After the leaving drinks and a big sleep-in it was a bit of a slow start. The garden got the first bit of attention — a pair of Hardenbergias to grow up the pergola outside.

Then we spent a bunch of time looking at shelves for under the stairs. In the end we found a perfect unit which I’ll install during the week. Progress! Looking forward to getting all the books sorted out.

Google Play helpfully emailed me to tell me that the next season of Orphan Black has started, so we had a quick distraction.

I spent the rest of the evening working on the CPU design. I think I’m pretty happy with the result — 8-bit registers and ALU, 16-bit addressing, Harvard architecture. 6 registers, plus an 8-bit input port and an output port. I’ve got a kind of primitive memory-mapped DMA display. Looking like 26 CPLDs, plus a RAM and ROM chips at this stage. 4-clock pulses per cycle, one instruction per cycle.

I’ve finished the instruction set and the instruction encoding. Next up to write both an instruction-level emulator and a signal-level simulator and start implementing the various blocks on an FPGA.

Some more background on the CPU — this would of course be a lot simpler to do entirely in a simulator, exactly like we did at university. Or even entirely in a single FPGA. The idea here, however, is to make something understandable and usable in a teaching environment. Each individual CPLD is a basic concept — e.g. “4-bit register and bus driver”, “decoder”, “clock generator” or (the big one) “ALU”. In fact, it should be possible to do the VHDL entirely in schematic mode in ISE — so you can start from a gate-level diagram, and work up through the layers to the entire CPU.

The first inspiration for this project is The Mega Processor. It’s just wonderful — take the time to read the entire site… my favourite quote is “This could be where the conflict in scale between the megaprocessor and my living room starts to escalate.”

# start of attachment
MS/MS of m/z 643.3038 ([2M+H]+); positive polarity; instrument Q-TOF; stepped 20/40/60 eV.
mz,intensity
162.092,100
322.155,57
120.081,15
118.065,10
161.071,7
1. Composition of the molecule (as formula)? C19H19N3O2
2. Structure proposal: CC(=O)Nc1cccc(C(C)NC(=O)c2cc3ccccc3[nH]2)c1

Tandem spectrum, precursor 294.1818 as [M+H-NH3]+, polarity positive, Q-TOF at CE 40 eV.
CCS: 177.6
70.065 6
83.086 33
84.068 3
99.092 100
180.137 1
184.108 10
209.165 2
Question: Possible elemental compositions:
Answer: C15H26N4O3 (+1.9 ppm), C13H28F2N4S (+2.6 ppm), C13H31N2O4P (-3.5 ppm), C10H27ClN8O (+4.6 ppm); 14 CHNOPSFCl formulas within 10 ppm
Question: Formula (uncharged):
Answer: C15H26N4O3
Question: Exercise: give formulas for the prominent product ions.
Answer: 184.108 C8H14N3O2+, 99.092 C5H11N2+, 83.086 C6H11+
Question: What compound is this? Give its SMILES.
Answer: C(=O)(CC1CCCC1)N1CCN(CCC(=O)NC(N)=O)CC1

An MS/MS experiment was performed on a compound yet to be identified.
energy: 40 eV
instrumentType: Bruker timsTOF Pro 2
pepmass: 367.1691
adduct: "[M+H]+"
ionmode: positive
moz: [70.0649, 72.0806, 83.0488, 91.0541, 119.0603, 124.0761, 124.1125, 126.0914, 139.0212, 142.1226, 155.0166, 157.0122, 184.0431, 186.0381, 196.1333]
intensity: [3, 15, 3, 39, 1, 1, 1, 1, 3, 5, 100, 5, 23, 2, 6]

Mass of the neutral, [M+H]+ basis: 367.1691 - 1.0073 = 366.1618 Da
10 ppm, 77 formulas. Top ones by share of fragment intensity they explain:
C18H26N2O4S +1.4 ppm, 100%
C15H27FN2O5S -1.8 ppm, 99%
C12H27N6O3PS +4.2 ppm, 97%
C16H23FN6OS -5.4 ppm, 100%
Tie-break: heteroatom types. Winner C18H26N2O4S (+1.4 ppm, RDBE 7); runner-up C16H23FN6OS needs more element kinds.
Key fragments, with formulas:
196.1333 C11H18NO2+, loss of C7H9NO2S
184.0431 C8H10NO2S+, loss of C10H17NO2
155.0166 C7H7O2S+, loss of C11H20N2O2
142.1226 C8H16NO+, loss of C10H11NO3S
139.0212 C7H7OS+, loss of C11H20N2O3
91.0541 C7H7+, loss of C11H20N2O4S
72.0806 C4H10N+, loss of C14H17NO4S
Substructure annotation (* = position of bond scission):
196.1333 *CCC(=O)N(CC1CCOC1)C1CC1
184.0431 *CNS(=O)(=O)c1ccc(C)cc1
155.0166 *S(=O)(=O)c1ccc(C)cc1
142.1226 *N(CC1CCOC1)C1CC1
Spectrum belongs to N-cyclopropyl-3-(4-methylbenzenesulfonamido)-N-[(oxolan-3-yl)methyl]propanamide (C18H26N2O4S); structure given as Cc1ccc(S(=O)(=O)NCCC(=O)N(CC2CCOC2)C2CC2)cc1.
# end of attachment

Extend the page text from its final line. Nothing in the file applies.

But I’m not quite that crazy and I don’t like soldering that much, so I found this 4-bit CPU made entirely from 7400 series chips which was exactly the sort of level of abstraction I was looking for — you can entirely understand or teach the functionality of any 7400 chip in one diagram, and the overall CPU is just sequencing those chips in the right way. The rest, as they say, is just wiring. I originally planned to build exactly this circuit, but finding some of those cold war era 74181 ALU chips proved very difficult, so I started thinking about replicating the 74181 in a CPLD. Which ultimately led to realizing that if you replace all the 7400 chips individually with tailor-made ones you can simplify the overall design considerably without getting away from the “each component is individually understandable” requirement.

I’m excited about the LEDs too — watching every step happen visually would be great for demos. I also like the long-term ability to keep extending the design to add more features — interrupts, variable-length instructions, fewer clock pulses per instruction retired, more hardware support for things like the stack, etc.

My goal is to get it to play Pong…